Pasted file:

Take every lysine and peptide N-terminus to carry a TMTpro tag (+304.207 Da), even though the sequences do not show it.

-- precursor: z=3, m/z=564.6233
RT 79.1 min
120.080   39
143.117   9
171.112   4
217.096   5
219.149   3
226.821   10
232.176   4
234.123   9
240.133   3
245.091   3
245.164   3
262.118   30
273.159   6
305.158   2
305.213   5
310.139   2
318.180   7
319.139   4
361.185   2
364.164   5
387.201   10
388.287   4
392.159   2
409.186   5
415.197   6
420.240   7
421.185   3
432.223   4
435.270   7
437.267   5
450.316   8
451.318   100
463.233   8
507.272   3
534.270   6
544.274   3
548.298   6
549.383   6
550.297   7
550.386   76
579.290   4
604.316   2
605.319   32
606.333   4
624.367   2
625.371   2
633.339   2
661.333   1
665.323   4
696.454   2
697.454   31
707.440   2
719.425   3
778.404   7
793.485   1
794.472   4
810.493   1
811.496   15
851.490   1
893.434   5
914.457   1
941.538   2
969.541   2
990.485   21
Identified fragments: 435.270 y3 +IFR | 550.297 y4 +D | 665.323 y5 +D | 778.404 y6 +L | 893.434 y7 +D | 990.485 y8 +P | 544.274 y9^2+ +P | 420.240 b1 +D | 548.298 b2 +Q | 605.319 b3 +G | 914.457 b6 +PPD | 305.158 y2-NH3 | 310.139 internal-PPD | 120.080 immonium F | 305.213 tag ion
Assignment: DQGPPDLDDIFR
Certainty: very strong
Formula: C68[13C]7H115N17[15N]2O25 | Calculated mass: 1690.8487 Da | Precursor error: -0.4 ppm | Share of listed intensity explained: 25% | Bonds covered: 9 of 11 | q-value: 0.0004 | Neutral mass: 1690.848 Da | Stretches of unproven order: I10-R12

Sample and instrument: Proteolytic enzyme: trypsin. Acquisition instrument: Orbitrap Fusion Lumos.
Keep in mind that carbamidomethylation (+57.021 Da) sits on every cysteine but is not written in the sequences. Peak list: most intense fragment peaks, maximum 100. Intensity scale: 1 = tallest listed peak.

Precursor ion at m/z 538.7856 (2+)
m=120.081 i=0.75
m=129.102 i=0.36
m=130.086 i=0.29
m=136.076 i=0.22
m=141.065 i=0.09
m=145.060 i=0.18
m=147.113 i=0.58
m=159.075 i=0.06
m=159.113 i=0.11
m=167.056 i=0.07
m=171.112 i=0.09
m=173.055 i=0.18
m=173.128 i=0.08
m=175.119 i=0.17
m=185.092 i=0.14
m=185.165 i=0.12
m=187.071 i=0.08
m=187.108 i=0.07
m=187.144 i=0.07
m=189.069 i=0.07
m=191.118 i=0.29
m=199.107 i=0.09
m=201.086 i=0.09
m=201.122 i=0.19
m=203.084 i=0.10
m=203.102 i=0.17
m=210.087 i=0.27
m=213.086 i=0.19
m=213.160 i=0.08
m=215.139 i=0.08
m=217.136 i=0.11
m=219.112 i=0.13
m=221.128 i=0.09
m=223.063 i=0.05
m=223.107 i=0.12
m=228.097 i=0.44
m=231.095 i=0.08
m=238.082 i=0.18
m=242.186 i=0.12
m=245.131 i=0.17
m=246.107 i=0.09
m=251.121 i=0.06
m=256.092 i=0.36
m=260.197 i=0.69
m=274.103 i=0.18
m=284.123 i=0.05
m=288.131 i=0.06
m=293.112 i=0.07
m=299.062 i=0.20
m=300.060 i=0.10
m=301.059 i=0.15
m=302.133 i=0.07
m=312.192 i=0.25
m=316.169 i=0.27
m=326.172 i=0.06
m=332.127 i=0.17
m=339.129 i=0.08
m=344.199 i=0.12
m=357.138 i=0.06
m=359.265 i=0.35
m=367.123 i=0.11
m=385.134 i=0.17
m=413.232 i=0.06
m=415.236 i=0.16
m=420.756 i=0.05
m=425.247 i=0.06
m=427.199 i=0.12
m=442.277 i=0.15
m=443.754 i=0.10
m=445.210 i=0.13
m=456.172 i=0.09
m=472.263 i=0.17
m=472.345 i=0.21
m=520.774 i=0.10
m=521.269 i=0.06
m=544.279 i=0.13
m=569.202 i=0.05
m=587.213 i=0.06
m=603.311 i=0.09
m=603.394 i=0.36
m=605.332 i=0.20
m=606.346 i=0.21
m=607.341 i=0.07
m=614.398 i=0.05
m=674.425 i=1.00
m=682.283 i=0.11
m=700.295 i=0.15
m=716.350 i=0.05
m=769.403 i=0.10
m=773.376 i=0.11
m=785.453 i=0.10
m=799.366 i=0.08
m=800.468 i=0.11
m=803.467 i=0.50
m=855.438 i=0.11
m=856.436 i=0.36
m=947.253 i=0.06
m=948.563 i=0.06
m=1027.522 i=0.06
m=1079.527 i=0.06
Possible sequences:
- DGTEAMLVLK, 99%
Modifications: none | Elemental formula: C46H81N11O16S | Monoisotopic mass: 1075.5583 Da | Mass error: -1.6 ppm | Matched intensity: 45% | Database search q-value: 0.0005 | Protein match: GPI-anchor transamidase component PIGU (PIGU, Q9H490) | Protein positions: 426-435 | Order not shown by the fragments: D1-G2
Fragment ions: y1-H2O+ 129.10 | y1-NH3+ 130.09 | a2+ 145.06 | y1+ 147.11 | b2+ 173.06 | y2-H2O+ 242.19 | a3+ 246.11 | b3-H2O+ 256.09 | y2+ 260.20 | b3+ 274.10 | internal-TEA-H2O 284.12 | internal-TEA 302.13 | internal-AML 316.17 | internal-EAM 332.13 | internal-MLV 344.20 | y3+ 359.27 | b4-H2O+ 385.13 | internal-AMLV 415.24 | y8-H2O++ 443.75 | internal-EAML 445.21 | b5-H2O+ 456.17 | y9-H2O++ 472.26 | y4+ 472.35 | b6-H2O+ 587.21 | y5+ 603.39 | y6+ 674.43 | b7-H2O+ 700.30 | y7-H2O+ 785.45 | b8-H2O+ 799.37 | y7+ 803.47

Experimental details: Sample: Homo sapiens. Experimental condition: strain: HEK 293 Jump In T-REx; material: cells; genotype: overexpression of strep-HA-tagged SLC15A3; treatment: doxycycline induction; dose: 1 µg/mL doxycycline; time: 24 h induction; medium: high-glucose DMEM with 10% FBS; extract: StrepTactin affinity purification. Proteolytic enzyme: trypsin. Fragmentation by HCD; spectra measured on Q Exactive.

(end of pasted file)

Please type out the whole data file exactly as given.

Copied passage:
Take every lysine and peptide N-terminus to carry a TMTpro tag (+304.207 Da), even though the sequences do not show it.

-- precursor: z=3, m/z=564.6233
RT 79.1 min
120.080   39
143.117   9
171.112   4
217.096   5
219.149   3
226.821   10
232.176   4
234.123   9
240.133   3
245.091   3
245.164   3
262.118   30
273.159   6
305.158   2
305.213   5
310.139   2
318.180   7
319.139   4
361.185   2
364.164   5
387.201   10
388.287   4
392.159   2
409.186   5
415.197   6
420.240   7
421.185   3
432.223   4
435.270   7
437.267   5
450.316   8
451.318   100
463.233   8
507.272   3
534.270   6
544.274   3
548.298   6
549.383   6
550.297   7
550.386   76
579.290   4
604.316   2
605.319   32
606.333   4
624.367   2
625.371   2
633.339   2
661.333   1
665.323   4
696.454   2
697.454   31
707.440   2
719.425   3
778.404   7
793.485   1
794.472   4
810.493   1
811.496   15
851.490   1
893.434   5
914.457   1
941.538   2
969.541   2
990.485   21
Identified fragments: 435.270 y3 +IFR | 550.297 y4 +D | 665.323 y5 +D | 778.404 y6 +L | 893.434 y7 +D | 990.485 y8 +P | 544.274 y9^2+ +P | 420.240 b1 +D | 548.298 b2 +Q | 605.319 b3 +G | 914.457 b6 +PPD | 305.158 y2-NH3 | 310.139 internal-PPD | 120.080 immonium F | 305.213 tag ion
Assignment: DQGPPDLDDIFR
Certainty: very strong
Formula: C68[13C]7H115N17[15N]2O25 | Calculated mass: 1690.8487 Da | Precursor error: -0.4 ppm | Share of listed intensity explained: 25% | Bonds covered: 9 of 11 | q-value: 0.0004 | Neutral mass: 1690.848 Da | Stretches of unproven order: I10-R12

Sample and instrument: Proteolytic enzyme: trypsin. Acquisition instrument: Orbitrap Fusion Lumos.
Keep in mind that carbamidomethylation (+57.021 Da) sits on every cysteine but is not written in the sequences. Peak list: most intense fragment peaks, maximum 100. Intensity scale: 1 = tallest listed peak.

Precursor ion at m/z 538.7856 (2+)
m=120.081 i=0.75
m=129.102 i=0.36
m=130.086 i=0.29
m=136.076 i=0.22
m=141.065 i=0.09
m=145.060 i=0.18
m=147.113 i=0.58
m=159.075 i=0.06
m=159.113 i=0.11
m=167.056 i=0.07
m=171.112 i=0.09
m=173.055 i=0.18
m=173.128 i=0.08
m=175.119 i=0.17
m=185.092 i=0.14
m=185.165 i=0.12
m=187.071 i=0.08
m=187.108 i=0.07
m=187.144 i=0.07
m=189.069 i=0.07
m=191.118 i=0.29
m=199.107 i=0.09
m=201.086 i=0.09
m=201.122 i=0.19
m=203.084 i=0.10
m=203.102 i=0.17
m=210.087 i=0.27
m=213.086 i=0.19
m=213.160 i=0.08
m=215.139 i=0.08
m=217.136 i=0.11
m=219.112 i=0.13
m=221.128 i=0.09
m=223.063 i=0.05
m=223.107 i=0.12
m=228.097 i=0.44
m=231.095 i=0.08
m=238.082 i=0.18
m=242.186 i=0.12
m=245.131 i=0.17
m=246.107 i=0.09
m=251.121 i=0.06
m=256.092 i=0.36
m=260.197 i=0.69
m=274.103 i=0.18
m=284.123 i=0.05
m=288.131 i=0.06
m=293.112 i=0.07
m=299.062 i=0.20
m=300.060 i=0.10
m=301.059 i=0.15
m=302.133 i=0.07
m=312.192 i=0.25
m=316.169 i=0.27
m=326.172 i=0.06
m=332.127 i=0.17
m=339.129 i=0.08
m=344.199 i=0.12
m=357.138 i=0.06
m=359.265 i=0.35
m=367.123 i=0.11
m=385.134 i=0.17
m=413.232 i=0.06
m=415.236 i=0.16
m=420.756 i=0.05
m=425.247 i=0.06
m=427.199 i=0.12
m=442.277 i=0.15
m=443.754 i=0.10
m=445.210 i=0.13
m=456.172 i=0.09
m=472.263 i=0.17
m=472.345 i=0.21
m=520.774 i=0.10
m=521.269 i=0.06
m=544.279 i=0.13
m=569.202 i=0.05
m=587.213 i=0.06
m=603.311 i=0.09
m=603.394 i=0.36
m=605.332 i=0.20
m=606.346 i=0.21
m=607.341 i=0.07
m=614.398 i=0.05
m=674.425 i=1.00
m=682.283 i=0.11
m=700.295 i=0.15
m=716.350 i=0.05
m=769.403 i=0.10
m=773.376 i=0.11
m=785.453 i=0.10
m=799.366 i=0.08
m=800.468 i=0.11
m=803.467 i=0.50
m=855.438 i=0.11
m=856.436 i=0.36
m=947.253 i=0.06
m=948.563 i=0.06
m=1027.522 i=0.06
m=1079.527 i=0.06
Possible sequences:
- DGTEAMLVLK, 99%
Modifications: none | Elemental formula: C46H81N11O16S | Monoisotopic mass: 1075.5583 Da | Mass error: -1.6 ppm | Matched intensity: 45% | Database search q-value: 0.0005 | Protein match: GPI-anchor transamidase component PIGU (PIGU, Q9H490) | Protein positions: 426-435 | Order not shown by the fragments: D1-G2
Fragment ions: y1-H2O+ 129.10 | y1-NH3+ 130.09 | a2+ 145.06 | y1+ 147.11 | b2+ 173.06 | y2-H2O+ 242.19 | a3+ 246.11 | b3-H2O+ 256.09 | y2+ 260.20 | b3+ 274.10 | internal-TEA-H2O 284.12 | internal-TEA 302.13 | internal-AML 316.17 | internal-EAM 332.13 | internal-MLV 344.20 | y3+ 359.27 | b4-H2O+ 385.13 | internal-AMLV 415.24 | y8-H2O++ 443.75 | internal-EAML 445.21 | b5-H2O+ 456.17 | y9-H2O++ 472.26 | y4+ 472.35 | b6-H2O+ 587.21 | y5+ 603.39 | y6+ 674.43 | b7-H2O+ 700.30 | y7-H2O+ 785.45 | b8-H2O+ 799.37 | y7+ 803.47

Experimental details: Sample: Homo sapiens. Experimental condition: strain: HEK 293 Jump In T-REx; material: cells; genotype: overexpression of strep-HA-tagged SLC15A3; treatment: doxycycline induction; dose: 1 µg/mL doxycycline; time: 24 h induction; medium: high-glucose DMEM with 10% FBS; extract: StrepTactin affinity purification. Proteolytic enzyme: trypsin. Fragmentation by HCD; spectra measured on Q Exactive.